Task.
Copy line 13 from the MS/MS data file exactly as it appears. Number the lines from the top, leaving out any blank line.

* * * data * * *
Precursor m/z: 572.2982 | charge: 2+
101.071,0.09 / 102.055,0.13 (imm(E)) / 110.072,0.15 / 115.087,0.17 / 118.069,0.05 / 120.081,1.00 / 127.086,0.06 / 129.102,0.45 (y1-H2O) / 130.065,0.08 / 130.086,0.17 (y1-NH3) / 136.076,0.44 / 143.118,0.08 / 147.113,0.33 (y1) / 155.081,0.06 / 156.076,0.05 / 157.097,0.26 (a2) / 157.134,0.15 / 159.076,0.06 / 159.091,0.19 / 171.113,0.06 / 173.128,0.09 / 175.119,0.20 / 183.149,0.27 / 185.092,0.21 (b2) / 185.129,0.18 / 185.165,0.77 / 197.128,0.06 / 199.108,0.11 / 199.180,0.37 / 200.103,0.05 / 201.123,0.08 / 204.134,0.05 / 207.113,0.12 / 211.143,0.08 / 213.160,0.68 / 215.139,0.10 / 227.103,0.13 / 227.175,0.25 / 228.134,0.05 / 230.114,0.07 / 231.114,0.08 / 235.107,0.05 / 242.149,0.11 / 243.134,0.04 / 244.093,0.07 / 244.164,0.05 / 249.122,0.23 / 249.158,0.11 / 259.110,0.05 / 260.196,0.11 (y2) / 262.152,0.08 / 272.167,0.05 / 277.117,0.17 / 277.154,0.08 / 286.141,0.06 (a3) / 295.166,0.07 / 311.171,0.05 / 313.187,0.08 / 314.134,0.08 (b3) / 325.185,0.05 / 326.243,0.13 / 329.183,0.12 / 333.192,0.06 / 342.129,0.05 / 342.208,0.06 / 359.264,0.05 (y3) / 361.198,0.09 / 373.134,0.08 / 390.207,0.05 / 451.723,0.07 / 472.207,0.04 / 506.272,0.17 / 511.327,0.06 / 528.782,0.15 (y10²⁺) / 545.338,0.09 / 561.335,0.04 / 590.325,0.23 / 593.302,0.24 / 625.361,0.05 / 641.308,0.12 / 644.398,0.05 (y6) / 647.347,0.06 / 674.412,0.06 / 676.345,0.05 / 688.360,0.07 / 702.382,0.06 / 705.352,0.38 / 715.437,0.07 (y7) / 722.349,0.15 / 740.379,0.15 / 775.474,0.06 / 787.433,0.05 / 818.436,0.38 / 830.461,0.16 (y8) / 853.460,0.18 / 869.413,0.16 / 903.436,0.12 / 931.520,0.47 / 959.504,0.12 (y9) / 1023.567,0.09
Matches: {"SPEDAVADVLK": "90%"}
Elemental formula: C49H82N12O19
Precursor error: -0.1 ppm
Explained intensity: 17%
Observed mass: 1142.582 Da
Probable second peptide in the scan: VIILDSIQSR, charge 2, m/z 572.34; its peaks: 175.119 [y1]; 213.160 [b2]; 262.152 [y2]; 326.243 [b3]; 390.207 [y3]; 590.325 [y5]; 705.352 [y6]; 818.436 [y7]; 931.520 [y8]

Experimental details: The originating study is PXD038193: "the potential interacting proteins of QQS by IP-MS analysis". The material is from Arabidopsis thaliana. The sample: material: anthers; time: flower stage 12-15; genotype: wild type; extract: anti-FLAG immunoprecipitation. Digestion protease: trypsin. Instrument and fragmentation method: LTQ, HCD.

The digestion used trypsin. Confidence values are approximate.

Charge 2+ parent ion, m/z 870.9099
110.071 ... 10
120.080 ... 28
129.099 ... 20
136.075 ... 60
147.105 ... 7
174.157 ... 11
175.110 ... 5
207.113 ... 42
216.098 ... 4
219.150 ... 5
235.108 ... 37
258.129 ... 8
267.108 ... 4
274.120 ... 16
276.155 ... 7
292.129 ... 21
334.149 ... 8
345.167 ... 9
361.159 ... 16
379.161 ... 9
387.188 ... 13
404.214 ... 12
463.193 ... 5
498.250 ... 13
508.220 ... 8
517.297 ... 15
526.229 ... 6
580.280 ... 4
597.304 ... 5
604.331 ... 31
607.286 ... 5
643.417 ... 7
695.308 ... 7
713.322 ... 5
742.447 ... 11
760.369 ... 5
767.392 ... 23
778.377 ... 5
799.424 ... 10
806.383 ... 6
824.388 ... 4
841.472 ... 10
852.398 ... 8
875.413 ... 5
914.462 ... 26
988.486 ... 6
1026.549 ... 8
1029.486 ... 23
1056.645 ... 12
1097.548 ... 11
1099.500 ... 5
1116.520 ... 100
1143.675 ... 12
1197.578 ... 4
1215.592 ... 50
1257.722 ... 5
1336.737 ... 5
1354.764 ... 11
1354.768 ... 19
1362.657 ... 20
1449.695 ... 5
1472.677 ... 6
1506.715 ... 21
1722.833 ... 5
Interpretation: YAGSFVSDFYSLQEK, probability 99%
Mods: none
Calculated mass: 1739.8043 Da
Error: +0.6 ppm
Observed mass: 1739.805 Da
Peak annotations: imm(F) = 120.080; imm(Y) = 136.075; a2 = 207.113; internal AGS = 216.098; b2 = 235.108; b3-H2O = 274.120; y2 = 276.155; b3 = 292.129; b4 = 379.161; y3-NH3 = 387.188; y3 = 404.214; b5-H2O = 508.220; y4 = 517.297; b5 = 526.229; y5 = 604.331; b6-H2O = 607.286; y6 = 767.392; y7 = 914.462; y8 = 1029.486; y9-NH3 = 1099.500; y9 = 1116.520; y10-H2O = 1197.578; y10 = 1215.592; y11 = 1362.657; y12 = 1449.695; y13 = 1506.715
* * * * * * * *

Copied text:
120.080 ... 28